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Refugee scientist resumes career at Tilburg University

TilburgU & Co 3min. Melinde Bussemaker

A scientist who would love nothing better than to resume his career after fleeing his home country post-haste. Because of his precarious situation, he is anxious to remain anonymous, but he is keen to share how he had the good fortune of being employed by Tilburg University. He joined the university in May, and he is now preparing his first publication in the Netherlands at Tranzo – thanks to Tilburg University and the Tilburg University Fund Foundation.

A few years ago, Professor Evelien Brouwers, holder of an endowed chair at the Tilburg School of Social and Behavioral Sciences, read a post about Scholars at Risk. “I liked the initiative and together with the University Assistance Fund I tried to find a refugee scientist who wanted to do a PhD. We didn’t succeed that time round, as the scientist we found was too inexperienced, but the idea stuck.”

Evelien Brouwers

The idea stuck

Evelien Brouwers 

Endowed professor Mental Health and Sustainable Employment

Scholars at Risk

“Tilburg University is a member of Scholars at Risk, an international network organization. Unfortunately, attempts to find matches between candidates from the network and the university’s departments had been unsuccessful for quite some time”, says Ilja Hijink, policy officer for gender equality, diversity, and inclusion at the university’s HR Policy Staff. “That was really frustrating, because we are eager to help scientists facing domestic threats build a new future.”

A match

Brouwers found her new colleague through Hestia, a Netherlands Organization for Scientific Research (NWO) pilot. “They use their connections with potential supervisors and potential PhD students to find matches. In view of the large number of applications we were unable to secure a position funded by NWO Hestia, so we had to try a different approach. That’s how I came to knock on Ilja’s door.”

Working together

“Together we prepared two applications,” Hijink explains. “One, requesting funding for the scientist’s salary, we submitted to the Executive Board of our university; the other one we presented to the Tilburg University Fund Foundation. You see, achieving success requires an additional, crucial ingredient: research budget. To pursue an independent career in science, so without grants and support, the candidate must publish scientific papers. Luckily, both our applications were granted. That is absolutely wonderful! That is how together we make the difference in offering a temporary position and helping build a solid future for an independent scientific career. It was by no means certain we would succeed, but acting together, Tranzo, HR, the Executive Board, and the University Fund pulled it off. That is incredibly energizing!”

Happy and grateful

Brouwers concurs. “This was genuine teamwork; together with Ilja and everyone else involved we made it happen. I am happy and grateful it worked. Our new colleague had to flee at a moment’s notice and leave his family behind. They were separated for a year. He eventually succeeded in finding a job in the Netherlands, but one below his competence level. Naturally, he is excited to return to his work as a scientist.” Hijink is as pleased. “In my work I have made a road map and we manage to achieve most of our ambitions. We were already doing well in projects such as the Pre-Bachelor’s program for refugee students and internships and work placements with support staff, but securing a new career foothold for a highly educated refugee scientist? For me, that’s a first. Luckily, my predecessor already realized to help several scholars at risk.”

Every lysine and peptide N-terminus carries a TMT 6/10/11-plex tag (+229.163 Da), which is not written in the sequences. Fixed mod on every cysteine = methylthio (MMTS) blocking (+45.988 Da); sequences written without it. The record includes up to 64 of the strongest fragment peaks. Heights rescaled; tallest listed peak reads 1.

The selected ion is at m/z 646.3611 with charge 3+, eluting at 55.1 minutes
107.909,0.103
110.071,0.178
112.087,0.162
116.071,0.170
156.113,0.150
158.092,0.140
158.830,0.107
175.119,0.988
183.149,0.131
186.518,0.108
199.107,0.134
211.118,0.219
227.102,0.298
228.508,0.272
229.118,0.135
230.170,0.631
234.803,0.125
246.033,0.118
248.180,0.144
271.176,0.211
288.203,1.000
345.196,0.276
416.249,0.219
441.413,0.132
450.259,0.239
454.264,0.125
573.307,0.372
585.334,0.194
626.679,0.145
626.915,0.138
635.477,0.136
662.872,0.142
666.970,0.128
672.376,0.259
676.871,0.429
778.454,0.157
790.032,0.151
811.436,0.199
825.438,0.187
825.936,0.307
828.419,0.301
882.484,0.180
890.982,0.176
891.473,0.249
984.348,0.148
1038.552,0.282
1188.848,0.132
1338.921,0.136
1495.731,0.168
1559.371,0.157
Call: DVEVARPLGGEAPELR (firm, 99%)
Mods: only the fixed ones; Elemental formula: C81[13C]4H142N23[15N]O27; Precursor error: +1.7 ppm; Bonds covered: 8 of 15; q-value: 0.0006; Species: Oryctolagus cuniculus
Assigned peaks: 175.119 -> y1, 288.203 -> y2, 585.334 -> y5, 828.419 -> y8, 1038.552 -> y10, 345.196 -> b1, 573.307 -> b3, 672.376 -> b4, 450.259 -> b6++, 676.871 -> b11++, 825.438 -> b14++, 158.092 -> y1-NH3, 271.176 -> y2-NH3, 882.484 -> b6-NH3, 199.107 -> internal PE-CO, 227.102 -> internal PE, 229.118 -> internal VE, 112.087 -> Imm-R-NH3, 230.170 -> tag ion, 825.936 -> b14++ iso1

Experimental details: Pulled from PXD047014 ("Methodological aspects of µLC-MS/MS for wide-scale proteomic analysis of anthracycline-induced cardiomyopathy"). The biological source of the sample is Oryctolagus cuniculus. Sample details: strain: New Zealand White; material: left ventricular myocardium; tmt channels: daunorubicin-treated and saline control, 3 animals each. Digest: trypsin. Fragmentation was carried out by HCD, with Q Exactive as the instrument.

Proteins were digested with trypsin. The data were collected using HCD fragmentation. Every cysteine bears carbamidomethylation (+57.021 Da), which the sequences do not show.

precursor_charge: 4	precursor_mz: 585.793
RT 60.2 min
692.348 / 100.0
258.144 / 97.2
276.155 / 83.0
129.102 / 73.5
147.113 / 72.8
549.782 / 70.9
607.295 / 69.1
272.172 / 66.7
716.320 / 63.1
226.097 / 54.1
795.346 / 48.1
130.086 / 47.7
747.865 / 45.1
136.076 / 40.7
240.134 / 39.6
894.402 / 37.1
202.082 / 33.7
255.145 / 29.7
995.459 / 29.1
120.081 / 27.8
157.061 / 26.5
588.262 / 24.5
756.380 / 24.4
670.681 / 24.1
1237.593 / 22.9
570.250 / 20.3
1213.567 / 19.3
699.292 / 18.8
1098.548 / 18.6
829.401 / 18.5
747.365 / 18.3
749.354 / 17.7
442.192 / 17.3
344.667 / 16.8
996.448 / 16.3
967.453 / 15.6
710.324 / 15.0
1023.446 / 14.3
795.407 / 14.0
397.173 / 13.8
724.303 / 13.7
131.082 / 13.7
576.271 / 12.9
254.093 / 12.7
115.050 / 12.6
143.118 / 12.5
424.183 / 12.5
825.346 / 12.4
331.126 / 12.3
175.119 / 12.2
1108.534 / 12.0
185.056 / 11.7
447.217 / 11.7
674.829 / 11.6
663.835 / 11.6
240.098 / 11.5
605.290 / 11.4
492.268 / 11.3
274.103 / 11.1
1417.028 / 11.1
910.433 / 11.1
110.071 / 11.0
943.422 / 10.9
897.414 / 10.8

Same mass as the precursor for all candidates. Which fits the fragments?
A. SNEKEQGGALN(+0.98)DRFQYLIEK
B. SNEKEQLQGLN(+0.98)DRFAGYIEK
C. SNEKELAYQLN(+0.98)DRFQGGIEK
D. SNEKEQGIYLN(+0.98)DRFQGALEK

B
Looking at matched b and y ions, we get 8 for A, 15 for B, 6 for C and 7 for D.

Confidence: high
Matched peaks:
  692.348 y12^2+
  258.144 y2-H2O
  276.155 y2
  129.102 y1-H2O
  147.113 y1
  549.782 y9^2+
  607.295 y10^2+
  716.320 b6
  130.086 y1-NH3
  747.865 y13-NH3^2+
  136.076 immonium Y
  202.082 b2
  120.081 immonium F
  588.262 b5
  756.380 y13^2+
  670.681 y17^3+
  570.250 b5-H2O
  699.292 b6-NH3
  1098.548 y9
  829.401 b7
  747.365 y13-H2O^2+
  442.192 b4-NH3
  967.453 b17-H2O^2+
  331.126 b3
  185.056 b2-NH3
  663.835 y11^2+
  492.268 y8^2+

Ilja Hijink

I hope things will now be set in motion

Ilja Hijink

Policy Officer Gender Equality, Diversity & Inclusion

Photographer: Arjan Hansort

Turning tide

The outcome not only benefits the scientist himself and Tranzo; it also advances diversity at Tilburg University. Brouwers: “For a long time, the academic world used to be homogeneous, yet diversity is slowly but surely making headway. The tide is visibly turning: more and more women are making it to the top and the networks reflect that change. But in terms of cultural diversity there is still much to gain. It is a good thing that Tilburg University contributes the way it does. This clears the way for role models to inspire students who may be first-generation academics. That matters.” Hijink hopes that engaging the refugee scientist sets an example for other departments. “It is a wonderful thing when other scientists, too, reach out to help their international colleagues. I hope this success story will set the ball rolling.”

Networking

Brouwers has been working with the new scientist for a month now. “That’s going very well,” she says. “He is a pleasant and talented colleague. In the coming period I’ll be introducing him to my network, because next to publishing having a good network is critical in the academic world. Plus, I want to introduce him because of his talents, not because of his refugee status. One of my research interests is stigmatization and I want to avoid labeling him as a refugee. He just had bad luck. Cultural differences should not be ignored, of course, but at the end of the day a good employer is sensitive to the person behind the employee. As his mentor I’m keeping tabs on how he is doing.”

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